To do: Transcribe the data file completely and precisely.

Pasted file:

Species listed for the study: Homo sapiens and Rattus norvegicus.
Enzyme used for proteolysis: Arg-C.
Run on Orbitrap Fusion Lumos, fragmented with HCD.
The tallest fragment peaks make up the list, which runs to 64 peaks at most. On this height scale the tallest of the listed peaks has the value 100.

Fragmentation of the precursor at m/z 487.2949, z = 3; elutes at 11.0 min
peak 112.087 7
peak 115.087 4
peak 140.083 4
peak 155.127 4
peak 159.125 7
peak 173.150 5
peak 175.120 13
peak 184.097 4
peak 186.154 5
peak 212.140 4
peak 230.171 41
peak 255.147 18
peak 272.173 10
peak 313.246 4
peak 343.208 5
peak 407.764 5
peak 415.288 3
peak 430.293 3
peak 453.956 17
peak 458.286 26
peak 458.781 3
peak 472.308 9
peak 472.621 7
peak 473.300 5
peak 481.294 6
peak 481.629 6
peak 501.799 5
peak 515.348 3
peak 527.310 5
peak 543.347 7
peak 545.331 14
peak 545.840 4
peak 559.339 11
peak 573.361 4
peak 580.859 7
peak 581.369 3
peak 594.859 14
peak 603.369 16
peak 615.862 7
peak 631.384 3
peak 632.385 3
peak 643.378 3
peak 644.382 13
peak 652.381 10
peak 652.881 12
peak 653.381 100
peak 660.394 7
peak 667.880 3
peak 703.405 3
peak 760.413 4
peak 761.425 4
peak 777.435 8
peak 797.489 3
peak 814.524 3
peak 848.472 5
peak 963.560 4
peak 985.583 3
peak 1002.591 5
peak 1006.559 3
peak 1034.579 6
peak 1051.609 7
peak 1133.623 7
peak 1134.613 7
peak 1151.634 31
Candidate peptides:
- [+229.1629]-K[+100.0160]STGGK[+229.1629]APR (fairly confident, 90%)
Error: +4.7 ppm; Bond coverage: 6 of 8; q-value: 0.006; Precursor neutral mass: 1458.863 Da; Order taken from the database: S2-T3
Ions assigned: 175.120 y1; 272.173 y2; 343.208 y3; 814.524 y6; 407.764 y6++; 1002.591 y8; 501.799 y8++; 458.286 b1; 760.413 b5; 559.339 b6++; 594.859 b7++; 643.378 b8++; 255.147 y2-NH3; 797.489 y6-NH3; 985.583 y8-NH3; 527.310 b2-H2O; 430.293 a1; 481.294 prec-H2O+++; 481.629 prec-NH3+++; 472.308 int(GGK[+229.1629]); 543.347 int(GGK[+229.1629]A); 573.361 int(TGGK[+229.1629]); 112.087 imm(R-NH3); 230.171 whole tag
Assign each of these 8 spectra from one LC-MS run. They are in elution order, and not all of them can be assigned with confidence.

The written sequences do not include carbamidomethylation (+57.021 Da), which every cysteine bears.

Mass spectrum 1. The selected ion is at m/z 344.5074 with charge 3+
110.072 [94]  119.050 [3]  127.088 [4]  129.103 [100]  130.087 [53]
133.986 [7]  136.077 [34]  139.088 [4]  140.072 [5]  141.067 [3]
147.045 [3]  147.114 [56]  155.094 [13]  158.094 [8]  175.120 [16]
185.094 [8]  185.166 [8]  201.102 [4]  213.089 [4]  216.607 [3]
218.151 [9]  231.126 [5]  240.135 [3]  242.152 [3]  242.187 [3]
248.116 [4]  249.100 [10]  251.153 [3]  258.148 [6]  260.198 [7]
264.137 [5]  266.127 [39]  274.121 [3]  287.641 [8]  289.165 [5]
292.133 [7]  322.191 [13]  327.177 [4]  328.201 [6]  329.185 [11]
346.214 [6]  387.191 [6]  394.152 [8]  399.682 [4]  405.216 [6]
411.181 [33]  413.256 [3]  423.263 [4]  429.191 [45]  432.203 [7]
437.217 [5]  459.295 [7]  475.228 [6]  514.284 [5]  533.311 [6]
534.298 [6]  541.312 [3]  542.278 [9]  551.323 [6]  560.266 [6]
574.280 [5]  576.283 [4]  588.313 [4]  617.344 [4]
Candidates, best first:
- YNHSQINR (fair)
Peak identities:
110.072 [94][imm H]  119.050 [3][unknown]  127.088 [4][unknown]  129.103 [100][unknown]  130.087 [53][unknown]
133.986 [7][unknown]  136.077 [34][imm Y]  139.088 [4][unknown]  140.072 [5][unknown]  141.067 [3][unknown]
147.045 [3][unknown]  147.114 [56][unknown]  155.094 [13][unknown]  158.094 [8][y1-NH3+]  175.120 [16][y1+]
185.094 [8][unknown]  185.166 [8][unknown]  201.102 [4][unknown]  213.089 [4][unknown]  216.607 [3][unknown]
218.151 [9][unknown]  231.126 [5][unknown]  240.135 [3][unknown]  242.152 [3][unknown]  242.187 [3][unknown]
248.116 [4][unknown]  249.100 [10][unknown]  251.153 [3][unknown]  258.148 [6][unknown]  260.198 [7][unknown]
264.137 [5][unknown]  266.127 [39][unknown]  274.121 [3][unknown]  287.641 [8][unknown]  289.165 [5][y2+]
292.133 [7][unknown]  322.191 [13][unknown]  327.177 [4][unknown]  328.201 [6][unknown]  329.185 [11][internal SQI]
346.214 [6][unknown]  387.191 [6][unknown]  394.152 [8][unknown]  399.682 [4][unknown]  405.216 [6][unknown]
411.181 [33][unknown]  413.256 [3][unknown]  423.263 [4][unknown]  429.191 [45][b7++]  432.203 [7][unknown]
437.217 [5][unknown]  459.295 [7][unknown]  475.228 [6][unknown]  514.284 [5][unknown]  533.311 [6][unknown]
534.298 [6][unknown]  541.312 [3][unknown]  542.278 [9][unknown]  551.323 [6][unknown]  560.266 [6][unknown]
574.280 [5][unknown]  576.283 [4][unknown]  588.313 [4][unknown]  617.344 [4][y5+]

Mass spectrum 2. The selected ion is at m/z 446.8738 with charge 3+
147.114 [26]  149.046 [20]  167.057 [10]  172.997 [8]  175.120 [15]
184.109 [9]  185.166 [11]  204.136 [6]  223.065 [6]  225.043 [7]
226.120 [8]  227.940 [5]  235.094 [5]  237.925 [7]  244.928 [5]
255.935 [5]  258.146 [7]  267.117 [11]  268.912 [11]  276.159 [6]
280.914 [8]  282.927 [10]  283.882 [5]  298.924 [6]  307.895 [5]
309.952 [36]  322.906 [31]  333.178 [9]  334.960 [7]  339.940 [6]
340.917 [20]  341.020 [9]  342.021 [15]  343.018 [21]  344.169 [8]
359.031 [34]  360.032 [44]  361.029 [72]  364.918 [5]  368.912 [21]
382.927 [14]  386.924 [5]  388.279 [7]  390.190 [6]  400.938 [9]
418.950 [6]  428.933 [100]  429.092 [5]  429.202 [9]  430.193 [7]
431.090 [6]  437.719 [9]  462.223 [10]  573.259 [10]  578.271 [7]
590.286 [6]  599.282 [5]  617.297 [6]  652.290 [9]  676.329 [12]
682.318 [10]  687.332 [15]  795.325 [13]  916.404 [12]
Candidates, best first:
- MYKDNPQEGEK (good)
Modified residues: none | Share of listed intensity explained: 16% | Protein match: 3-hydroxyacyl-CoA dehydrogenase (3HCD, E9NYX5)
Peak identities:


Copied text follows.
Species listed for the study: Homo sapiens and Rattus norvegicus.
Enzyme used for proteolysis: Arg-C.
Run on Orbitrap Fusion Lumos, fragmented with HCD.
The tallest fragment peaks make up the list, which runs to 64 peaks at most. On this height scale the tallest of the listed peaks has the value 100.

Fragmentation of the precursor at m/z 487.2949, z = 3; elutes at 11.0 min
peak 112.087 7
peak 115.087 4
peak 140.083 4
peak 155.127 4
peak 159.125 7
peak 173.150 5
peak 175.120 13
peak 184.097 4
peak 186.154 5
peak 212.140 4
peak 230.171 41
peak 255.147 18
peak 272.173 10
peak 313.246 4
peak 343.208 5
peak 407.764 5
peak 415.288 3
peak 430.293 3
peak 453.956 17
peak 458.286 26
peak 458.781 3
peak 472.308 9
peak 472.621 7
peak 473.300 5
peak 481.294 6
peak 481.629 6
peak 501.799 5
peak 515.348 3
peak 527.310 5
peak 543.347 7
peak 545.331 14
peak 545.840 4
peak 559.339 11
peak 573.361 4
peak 580.859 7
peak 581.369 3
peak 594.859 14
peak 603.369 16
peak 615.862 7
peak 631.384 3
peak 632.385 3
peak 643.378 3
peak 644.382 13
peak 652.381 10
peak 652.881 12
peak 653.381 100
peak 660.394 7
peak 667.880 3
peak 703.405 3
peak 760.413 4
peak 761.425 4
peak 777.435 8
peak 797.489 3
peak 814.524 3
peak 848.472 5
peak 963.560 4
peak 985.583 3
peak 1002.591 5
peak 1006.559 3
peak 1034.579 6
peak 1051.609 7
peak 1133.623 7
peak 1134.613 7
peak 1151.634 31
Candidate peptides:
- [+229.1629]-K[+100.0160]STGGK[+229.1629]APR (fairly confident, 90%)
Error: +4.7 ppm; Bond coverage: 6 of 8; q-value: 0.006; Precursor neutral mass: 1458.863 Da; Order taken from the database: S2-T3
Ions assigned: 175.120 y1; 272.173 y2; 343.208 y3; 814.524 y6; 407.764 y6++; 1002.591 y8; 501.799 y8++; 458.286 b1; 760.413 b5; 559.339 b6++; 594.859 b7++; 643.378 b8++; 255.147 y2-NH3; 797.489 y6-NH3; 985.583 y8-NH3; 527.310 b2-H2O; 430.293 a1; 481.294 prec-H2O+++; 481.629 prec-NH3+++; 472.308 int(GGK[+229.1629]); 543.347 int(GGK[+229.1629]A); 573.361 int(TGGK[+229.1629]); 112.087 imm(R-NH3); 230.171 whole tag
Assign each of these 8 spectra from one LC-MS run. They are in elution order, and not all of them can be assigned with confidence.

The written sequences do not include carbamidomethylation (+57.021 Da), which every cysteine bears.

Mass spectrum 1. The selected ion is at m/z 344.5074 with charge 3+
110.072 [94]  119.050 [3]  127.088 [4]  129.103 [100]  130.087 [53]
133.986 [7]  136.077 [34]  139.088 [4]  140.072 [5]  141.067 [3]
147.045 [3]  147.114 [56]  155.094 [13]  158.094 [8]  175.120 [16]
185.094 [8]  185.166 [8]  201.102 [4]  213.089 [4]  216.607 [3]
218.151 [9]  231.126 [5]  240.135 [3]  242.152 [3]  242.187 [3]
248.116 [4]  249.100 [10]  251.153 [3]  258.148 [6]  260.198 [7]
264.137 [5]  266.127 [39]  274.121 [3]  287.641 [8]  289.165 [5]
292.133 [7]  322.191 [13]  327.177 [4]  328.201 [6]  329.185 [11]
346.214 [6]  387.191 [6]  394.152 [8]  399.682 [4]  405.216 [6]
411.181 [33]  413.256 [3]  423.263 [4]  429.191 [45]  432.203 [7]
437.217 [5]  459.295 [7]  475.228 [6]  514.284 [5]  533.311 [6]
534.298 [6]  541.312 [3]  542.278 [9]  551.323 [6]  560.266 [6]
574.280 [5]  576.283 [4]  588.313 [4]  617.344 [4]
Candidates, best first:
- YNHSQINR (fair)
Peak identities:
110.072 [94][imm H]  119.050 [3][unknown]  127.088 [4][unknown]  129.103 [100][unknown]  130.087 [53][unknown]
133.986 [7][unknown]  136.077 [34][imm Y]  139.088 [4][unknown]  140.072 [5][unknown]  141.067 [3][unknown]
147.045 [3][unknown]  147.114 [56][unknown]  155.094 [13][unknown]  158.094 [8][y1-NH3+]  175.120 [16][y1+]
185.094 [8][unknown]  185.166 [8][unknown]  201.102 [4][unknown]  213.089 [4][unknown]  216.607 [3][unknown]
218.151 [9][unknown]  231.126 [5][unknown]  240.135 [3][unknown]  242.152 [3][unknown]  242.187 [3][unknown]
248.116 [4][unknown]  249.100 [10][unknown]  251.153 [3][unknown]  258.148 [6][unknown]  260.198 [7][unknown]
264.137 [5][unknown]  266.127 [39][unknown]  274.121 [3][unknown]  287.641 [8][unknown]  289.165 [5][y2+]
292.133 [7][unknown]  322.191 [13][unknown]  327.177 [4][unknown]  328.201 [6][unknown]  329.185 [11][internal SQI]
346.214 [6][unknown]  387.191 [6][unknown]  394.152 [8][unknown]  399.682 [4][unknown]  405.216 [6][unknown]
411.181 [33][unknown]  413.256 [3][unknown]  423.263 [4][unknown]  429.191 [45][b7++]  432.203 [7][unknown]
437.217 [5][unknown]  459.295 [7][unknown]  475.228 [6][unknown]  514.284 [5][unknown]  533.311 [6][unknown]
534.298 [6][unknown]  541.312 [3][unknown]  542.278 [9][unknown]  551.323 [6][unknown]  560.266 [6][unknown]
574.280 [5][unknown]  576.283 [4][unknown]  588.313 [4][unknown]  617.344 [4][y5+]

Mass spectrum 2. The selected ion is at m/z 446.8738 with charge 3+
147.114 [26]  149.046 [20]  167.057 [10]  172.997 [8]  175.120 [15]
184.109 [9]  185.166 [11]  204.136 [6]  223.065 [6]  225.043 [7]
226.120 [8]  227.940 [5]  235.094 [5]  237.925 [7]  244.928 [5]
255.935 [5]  258.146 [7]  267.117 [11]  268.912 [11]  276.159 [6]
280.914 [8]  282.927 [10]  283.882 [5]  298.924 [6]  307.895 [5]
309.952 [36]  322.906 [31]  333.178 [9]  334.960 [7]  339.940 [6]
340.917 [20]  341.020 [9]  342.021 [15]  343.018 [21]  344.169 [8]
359.031 [34]  360.032 [44]  361.029 [72]  364.918 [5]  368.912 [21]
382.927 [14]  386.924 [5]  388.279 [7]  390.190 [6]  400.938 [9]
418.950 [6]  428.933 [100]  429.092 [5]  429.202 [9]  430.193 [7]
431.090 [6]  437.719 [9]  462.223 [10]  573.259 [10]  578.271 [7]
590.286 [6]  599.282 [5]  617.297 [6]  652.290 [9]  676.329 [12]
682.318 [10]  687.332 [15]  795.325 [13]  916.404 [12]
Candidates, best first:
- MYKDNPQEGEK (good)
Modified residues: none | Share of listed intensity explained: 16% | Protein match: 3-hydroxyacyl-CoA dehydrogenase (3HCD, E9NYX5)
Peak identities: